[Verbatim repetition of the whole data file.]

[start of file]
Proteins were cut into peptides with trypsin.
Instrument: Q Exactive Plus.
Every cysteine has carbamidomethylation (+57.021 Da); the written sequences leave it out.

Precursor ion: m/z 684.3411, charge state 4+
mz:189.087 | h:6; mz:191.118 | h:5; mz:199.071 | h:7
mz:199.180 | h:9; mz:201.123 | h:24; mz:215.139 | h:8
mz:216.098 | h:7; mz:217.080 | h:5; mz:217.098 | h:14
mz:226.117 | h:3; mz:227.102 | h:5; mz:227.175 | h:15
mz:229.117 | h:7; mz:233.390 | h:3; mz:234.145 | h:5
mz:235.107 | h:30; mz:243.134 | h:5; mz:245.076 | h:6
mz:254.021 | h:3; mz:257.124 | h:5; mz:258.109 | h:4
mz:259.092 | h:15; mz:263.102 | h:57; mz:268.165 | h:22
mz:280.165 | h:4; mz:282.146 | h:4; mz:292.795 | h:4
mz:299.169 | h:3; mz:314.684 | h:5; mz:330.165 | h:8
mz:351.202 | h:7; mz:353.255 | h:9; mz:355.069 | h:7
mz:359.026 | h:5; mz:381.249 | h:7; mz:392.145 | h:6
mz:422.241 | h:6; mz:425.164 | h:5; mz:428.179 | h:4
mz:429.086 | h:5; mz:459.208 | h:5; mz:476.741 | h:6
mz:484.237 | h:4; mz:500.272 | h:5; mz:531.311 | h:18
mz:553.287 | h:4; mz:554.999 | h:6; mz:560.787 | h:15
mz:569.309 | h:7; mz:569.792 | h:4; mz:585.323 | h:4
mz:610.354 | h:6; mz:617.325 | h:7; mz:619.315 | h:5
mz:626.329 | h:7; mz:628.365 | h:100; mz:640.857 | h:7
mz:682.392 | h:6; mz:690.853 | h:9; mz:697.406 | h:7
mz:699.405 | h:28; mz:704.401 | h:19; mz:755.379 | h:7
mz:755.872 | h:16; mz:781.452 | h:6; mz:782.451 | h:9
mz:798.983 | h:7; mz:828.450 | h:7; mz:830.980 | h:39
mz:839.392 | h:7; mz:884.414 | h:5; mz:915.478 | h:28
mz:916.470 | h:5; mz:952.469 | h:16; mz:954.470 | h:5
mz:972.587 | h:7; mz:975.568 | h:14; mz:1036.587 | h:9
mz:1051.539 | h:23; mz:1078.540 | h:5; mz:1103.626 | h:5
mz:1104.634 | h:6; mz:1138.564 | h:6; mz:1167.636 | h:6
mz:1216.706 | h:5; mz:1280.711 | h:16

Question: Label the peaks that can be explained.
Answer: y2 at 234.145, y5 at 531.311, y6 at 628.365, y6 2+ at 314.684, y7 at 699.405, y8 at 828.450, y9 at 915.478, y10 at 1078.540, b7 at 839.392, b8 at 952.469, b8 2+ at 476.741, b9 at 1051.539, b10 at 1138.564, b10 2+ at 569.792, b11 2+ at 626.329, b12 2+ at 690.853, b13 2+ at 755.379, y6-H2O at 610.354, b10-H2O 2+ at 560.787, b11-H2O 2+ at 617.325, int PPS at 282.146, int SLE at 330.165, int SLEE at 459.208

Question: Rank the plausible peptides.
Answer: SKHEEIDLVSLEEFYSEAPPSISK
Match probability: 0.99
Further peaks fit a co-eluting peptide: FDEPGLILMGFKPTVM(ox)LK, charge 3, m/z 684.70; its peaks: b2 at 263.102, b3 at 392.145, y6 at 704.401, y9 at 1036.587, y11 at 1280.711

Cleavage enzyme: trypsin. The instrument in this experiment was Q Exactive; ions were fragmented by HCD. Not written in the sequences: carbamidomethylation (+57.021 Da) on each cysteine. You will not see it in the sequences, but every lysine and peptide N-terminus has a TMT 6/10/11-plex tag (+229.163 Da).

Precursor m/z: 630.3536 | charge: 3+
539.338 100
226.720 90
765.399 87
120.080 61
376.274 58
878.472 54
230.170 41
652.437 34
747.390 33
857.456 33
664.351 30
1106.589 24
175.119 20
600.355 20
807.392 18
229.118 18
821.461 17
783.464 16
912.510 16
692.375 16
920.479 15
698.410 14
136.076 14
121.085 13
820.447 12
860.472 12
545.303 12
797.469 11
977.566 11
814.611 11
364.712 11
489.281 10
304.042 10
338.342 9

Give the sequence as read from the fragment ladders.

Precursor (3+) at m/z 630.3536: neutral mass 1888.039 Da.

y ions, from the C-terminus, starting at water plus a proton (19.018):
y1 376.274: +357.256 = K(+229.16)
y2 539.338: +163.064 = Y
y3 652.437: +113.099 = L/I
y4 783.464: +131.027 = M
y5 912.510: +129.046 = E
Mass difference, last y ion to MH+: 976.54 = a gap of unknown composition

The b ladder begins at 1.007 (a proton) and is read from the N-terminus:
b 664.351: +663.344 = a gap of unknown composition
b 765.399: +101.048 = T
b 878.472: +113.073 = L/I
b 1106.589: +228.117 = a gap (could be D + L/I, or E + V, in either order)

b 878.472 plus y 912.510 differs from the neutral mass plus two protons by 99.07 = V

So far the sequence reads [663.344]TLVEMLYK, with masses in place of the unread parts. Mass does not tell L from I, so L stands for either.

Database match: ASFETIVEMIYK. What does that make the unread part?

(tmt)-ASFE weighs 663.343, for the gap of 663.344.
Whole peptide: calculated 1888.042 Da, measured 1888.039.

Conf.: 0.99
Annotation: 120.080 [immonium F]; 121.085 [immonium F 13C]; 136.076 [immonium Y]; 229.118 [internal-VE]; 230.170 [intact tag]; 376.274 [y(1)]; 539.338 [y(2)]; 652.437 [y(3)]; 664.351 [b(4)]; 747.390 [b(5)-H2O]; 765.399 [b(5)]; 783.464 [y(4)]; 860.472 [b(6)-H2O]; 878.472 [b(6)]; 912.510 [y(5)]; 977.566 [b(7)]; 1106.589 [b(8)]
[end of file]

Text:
Proteins were cut into peptides with trypsin.
Instrument: Q Exactive Plus.
Every cysteine has carbamidomethylation (+57.021 Da); the written sequences leave it out.

Precursor ion: m/z 684.3411, charge state 4+
mz:189.087 | h:6; mz:191.118 | h:5; mz:199.071 | h:7
mz:199.180 | h:9; mz:201.123 | h:24; mz:215.139 | h:8
mz:216.098 | h:7; mz:217.080 | h:5; mz:217.098 | h:14
mz:226.117 | h:3; mz:227.102 | h:5; mz:227.175 | h:15
mz:229.117 | h:7; mz:233.390 | h:3; mz:234.145 | h:5
mz:235.107 | h:30; mz:243.134 | h:5; mz:245.076 | h:6
mz:254.021 | h:3; mz:257.124 | h:5; mz:258.109 | h:4
mz:259.092 | h:15; mz:263.102 | h:57; mz:268.165 | h:22
mz:280.165 | h:4; mz:282.146 | h:4; mz:292.795 | h:4
mz:299.169 | h:3; mz:314.684 | h:5; mz:330.165 | h:8
mz:351.202 | h:7; mz:353.255 | h:9; mz:355.069 | h:7
mz:359.026 | h:5; mz:381.249 | h:7; mz:392.145 | h:6
mz:422.241 | h:6; mz:425.164 | h:5; mz:428.179 | h:4
mz:429.086 | h:5; mz:459.208 | h:5; mz:476.741 | h:6
mz:484.237 | h:4; mz:500.272 | h:5; mz:531.311 | h:18
mz:553.287 | h:4; mz:554.999 | h:6; mz:560.787 | h:15
mz:569.309 | h:7; mz:569.792 | h:4; mz:585.323 | h:4
mz:610.354 | h:6; mz:617.325 | h:7; mz:619.315 | h:5
mz:626.329 | h:7; mz:628.365 | h:100; mz:640.857 | h:7
mz:682.392 | h:6; mz:690.853 | h:9; mz:697.406 | h:7
mz:699.405 | h:28; mz:704.401 | h:19; mz:755.379 | h:7
mz:755.872 | h:16; mz:781.452 | h:6; mz:782.451 | h:9
mz:798.983 | h:7; mz:828.450 | h:7; mz:830.980 | h:39
mz:839.392 | h:7; mz:884.414 | h:5; mz:915.478 | h:28
mz:916.470 | h:5; mz:952.469 | h:16; mz:954.470 | h:5
mz:972.587 | h:7; mz:975.568 | h:14; mz:1036.587 | h:9
mz:1051.539 | h:23; mz:1078.540 | h:5; mz:1103.626 | h:5
mz:1104.634 | h:6; mz:1138.564 | h:6; mz:1167.636 | h:6
mz:1216.706 | h:5; mz:1280.711 | h:16

Question: Label the peaks that can be explained.
Answer: y2 at 234.145, y5 at 531.311, y6 at 628.365, y6 2+ at 314.684, y7 at 699.405, y8 at 828.450, y9 at 915.478, y10 at 1078.540, b7 at 839.392, b8 at 952.469, b8 2+ at 476.741, b9 at 1051.539, b10 at 1138.564, b10 2+ at 569.792, b11 2+ at 626.329, b12 2+ at 690.853, b13 2+ at 755.379, y6-H2O at 610.354, b10-H2O 2+ at 560.787, b11-H2O 2+ at 617.325, int PPS at 282.146, int SLE at 330.165, int SLEE at 459.208

Question: Rank the plausible peptides.
Answer: SKHEEIDLVSLEEFYSEAPPSISK
Match probability: 0.99
Further peaks fit a co-eluting peptide: FDEPGLILMGFKPTVM(ox)LK, charge 3, m/z 684.70; its peaks: b2 at 263.102, b3 at 392.145, y6 at 704.401, y9 at 1036.587, y11 at 1280.711

Cleavage enzyme: trypsin. The instrument in this experiment was Q Exactive; ions were fragmented by HCD. Not written in the sequences: carbamidomethylation (+57.021 Da) on each cysteine. You will not see it in the sequences, but every lysine and peptide N-terminus has a TMT 6/10/11-plex tag (+229.163 Da).

Precursor m/z: 630.3536 | charge: 3+
539.338 100
226.720 90
765.399 87
120.080 61
376.274 58
878.472 54
230.170 41
652.437 34
747.390 33
857.456 33
664.351 30
1106.589 24
175.119 20
600.355 20
807.392 18
229.118 18
821.461 17
783.464 16
912.510 16
692.375 16
920.479 15
698.410 14
136.076 14
121.085 13
820.447 12
860.472 12
545.303 12
797.469 11
977.566 11
814.611 11
364.712 11
489.281 10
304.042 10
338.342 9

Give the sequence as read from the fragment ladders.

Precursor (3+) at m/z 630.3536: neutral mass 1888.039 Da.

y ions, from the C-terminus, starting at water plus a proton (19.018):
y1 376.274: +357.256 = K(+229.16)
y2 539.338: +163.064 = Y
y3 652.437: +113.099 = L/I
y4 783.464: +131.027 = M
y5 912.510: +129.046 = E
Mass difference, last y ion to MH+: 976.54 = a gap of unknown composition

The b ladder begins at 1.007 (a proton) and is read from the N-terminus:
b 664.351: +663.344 = a gap of unknown composition
b 765.399: +101.048 = T
b 878.472: +113.073 = L/I
b 1106.589: +228.117 = a gap (could be D + L/I, or E + V, in either order)

b 878.472 plus y 912.510 differs from the neutral mass plus two protons by 99.07 = V

So far the sequence reads [663.344]TLVEMLYK, with masses in place of the unread parts. Mass does not tell L from I, so L stands for either.

Database match: ASFETIVEMIYK. What does that make the unread part?

(tmt)-ASFE weighs 663.343, for the gap of 663.344.
Whole peptide: calculated 1888.042 Da, measured 1888.039.

Conf.: 0.99
Annotation: 120.080 [immonium F]; 121.085 [immonium F 13C]; 136.076 [immonium Y]; 229.118 [internal-VE]; 230.170 [intact tag]; 376.274 [y(1)]; 539.338 [y(2)]; 652.437 [y(3)]; 664.351 [b(4)]; 747.390 [b(5)-H2O]; 765.399 [b(5)]; 783.464 [y(4)]; 860.472 [b(6)-H2O]; 878.472 [b(6)]; 912.510 [y(5)]; 977.566 [b(7)]; 1106.589 [b(8)]